It was a super sunny day when I arrived at Bucknell in August. I had not seen this kind of blue sky with white clouds before in China. There are so few people on the road so the road looks really empty. However, in China, the city is always crowded and full of traffic. I felt totally new about Lewisburg, the quiet town that I would spend my future four years with. Now, it has been almost one month since I got to Bucknell. Personally, now I feel a little bit more used to this totally new environment than four weeks before. I can find my classrooms, dorms, cafes, library and gym, which is the major part of my campus life, but I still feel lost and face a lot of barriers, including not only language barriers, but also cultural barriers.
The first difficulty I have met is slang. Sometimes Native American students like to use slang instead of normal expression, which cannot be literally translated at all. I always feel confused when I hear “give it a shot” “maxed out”, and “put one’s shoes in one’s mouth”. (The last one really shocks me in the beginning). I know there must be some special inferences. But since I don’t know their clear meanings, I always feel awkward and embarrassed.
Culture barriers actually are more serious than language barriers, because you can ask for explanation if you do not understand some special meaning, but you are easily considered weird, rude or offensive if you behave improperly.
I still remember the first time I walked together with my roommate during orientation period. I tended to be closer to her as we walk, which is the most common way to show intimacy with best friends in China. It is very often to see two girls holding hands or arming around shoulders in streets in China. However, when I was trying to do this, she immediately stepped back to keep the initial distance. Noticing that, I suddenly realized here is not China and I cannot expect others’ behaviors in my way. Having experienced this story, I begin to have more awareness about cultural difference and pay more attention to my way when I get along with people from different backgrounds.
According to the condition that I easily feel lost and still on the way to explore proper way of interacting and behaving, I guess I must in the second stage of culture shock, which is disorientation. Sometimes I feel nervous and overwhelmed to obey all the rules here because I am afraid of offending people in some ways that I may not even realize. Sometimes I feel upset and blame myself about why I did not do more research to American culture before I come here.
I have not experienced another cultural shock before since this is the first time I study abroad and leave my home for such a long time, only relying on myself. Through learning this interesting definition of culture shock, I feel more relaxed because I know I am not alone and this is normal reaction as a beginner here. I will try my best to mitigate the negative effect that the third stage would bring to me and become bicultural as soon as possible. My dear culture shock, please leave me as soon as you can.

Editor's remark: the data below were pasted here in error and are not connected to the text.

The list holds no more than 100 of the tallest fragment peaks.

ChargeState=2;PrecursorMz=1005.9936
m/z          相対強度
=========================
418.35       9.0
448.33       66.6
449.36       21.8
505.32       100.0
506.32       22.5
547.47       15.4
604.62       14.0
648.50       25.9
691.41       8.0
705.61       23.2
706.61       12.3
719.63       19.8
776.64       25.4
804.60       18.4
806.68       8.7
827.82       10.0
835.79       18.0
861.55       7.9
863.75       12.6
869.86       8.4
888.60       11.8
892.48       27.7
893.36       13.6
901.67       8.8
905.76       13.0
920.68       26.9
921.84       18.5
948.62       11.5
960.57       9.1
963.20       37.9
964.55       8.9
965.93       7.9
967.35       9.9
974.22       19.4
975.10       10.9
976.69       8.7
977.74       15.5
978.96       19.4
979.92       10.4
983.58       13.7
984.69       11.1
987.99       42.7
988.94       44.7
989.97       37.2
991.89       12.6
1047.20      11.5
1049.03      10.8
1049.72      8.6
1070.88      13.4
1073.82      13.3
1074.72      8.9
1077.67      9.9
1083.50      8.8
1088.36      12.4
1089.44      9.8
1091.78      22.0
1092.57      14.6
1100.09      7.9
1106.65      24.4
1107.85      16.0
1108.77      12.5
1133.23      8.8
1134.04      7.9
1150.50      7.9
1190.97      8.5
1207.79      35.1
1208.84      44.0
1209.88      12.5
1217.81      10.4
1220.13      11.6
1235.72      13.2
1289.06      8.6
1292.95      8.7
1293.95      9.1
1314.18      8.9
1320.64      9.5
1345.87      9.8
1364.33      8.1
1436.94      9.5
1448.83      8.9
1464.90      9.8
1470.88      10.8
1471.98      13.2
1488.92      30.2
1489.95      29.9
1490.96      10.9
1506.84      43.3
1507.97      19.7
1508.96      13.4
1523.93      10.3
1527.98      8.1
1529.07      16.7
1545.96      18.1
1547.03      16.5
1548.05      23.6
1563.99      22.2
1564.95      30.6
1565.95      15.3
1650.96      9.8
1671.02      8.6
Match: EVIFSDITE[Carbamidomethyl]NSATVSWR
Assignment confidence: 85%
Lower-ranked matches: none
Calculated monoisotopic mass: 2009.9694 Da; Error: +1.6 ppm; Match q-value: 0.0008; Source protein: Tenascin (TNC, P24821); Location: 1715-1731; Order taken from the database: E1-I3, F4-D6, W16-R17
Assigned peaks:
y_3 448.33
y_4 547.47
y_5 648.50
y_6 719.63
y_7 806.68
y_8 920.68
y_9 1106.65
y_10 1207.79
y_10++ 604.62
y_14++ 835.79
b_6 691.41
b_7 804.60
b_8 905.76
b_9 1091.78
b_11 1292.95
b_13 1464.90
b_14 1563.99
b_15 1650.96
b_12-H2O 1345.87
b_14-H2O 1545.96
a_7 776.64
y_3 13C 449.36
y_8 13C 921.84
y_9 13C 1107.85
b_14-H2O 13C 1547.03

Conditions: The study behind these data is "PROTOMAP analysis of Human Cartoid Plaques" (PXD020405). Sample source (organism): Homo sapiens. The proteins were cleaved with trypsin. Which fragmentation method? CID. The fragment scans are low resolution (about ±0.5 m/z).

Bucknell encourages individualism and diversity. At here everyone can just be themselves and find a way to make themselves comfortable. This is an amazing community that full of similarity and difference. It is possible to meet totally different foreigners, and it is also possible to make like-minded friends. In Bucknell, we don’t need to cater to somebody; instead we can maximize the value of individuality and enjoy playing our values. I think that realizing personal values is an important step of overcoming cultural shock.
Compared to China, The States is a society with lower power distance. People here admit legal rights and own more rights and freedom. In my four-week life here, I find out that both professors and students are truly friendly. They are likely to talk with students, especially new students, and help them solve problems and own a sense of belonging. In order to mitigate the effect of culture shock, my neighbors and I can try to get out of the comfort zone by making more new friends and forming connections with professors, advisors and upperclassmen.
The States also has lower uncertainty avoidance ratio. Freshmen, especially international students, will encounter new challenges and uncertainty every day. Holding an optimistic attitude and keeping smiley face are necessary, or you may lose confidence easily on the way. There is no need to control uncertainty, and actually controlling is impossible. Just confronting whatever happen, I will enjoy the feeling of changeability and possibility.
I believe Bucknell is long-term oriented since students care more about what kind of people they are going to become after their graduation. Whether continues to graduated school or goes to find jobs, it is the long-term virtue and skills that students here are eager to acquire.
Both masculinity and femininity are prevalent in our campus in my opinion. Students are encouraged to own ambition and achieve academic progress. At the same time, we devote ourselves to community service and life quality in order to help more people who in need of help and contribute to our society. I feel proud of this culture in Bucknell, which means we can strive for ourselves and become comprehensive in other parts of life besides studying.
As for indulgence, all of us need to balance Greek life and academy in Bucknell . Going to parties is a way to overcome cultural shock by making new friends and relieving pressures, but undoubtedly not a way to affluence normal life.
Bucknell is somewhere I chose to be my college, somewhere I chose to enjoy my life and somewhere I am going to devote myself to. I have great confidence that I will definitely have great times here in the following years. My dear culture shock, please leave me as soon as you can.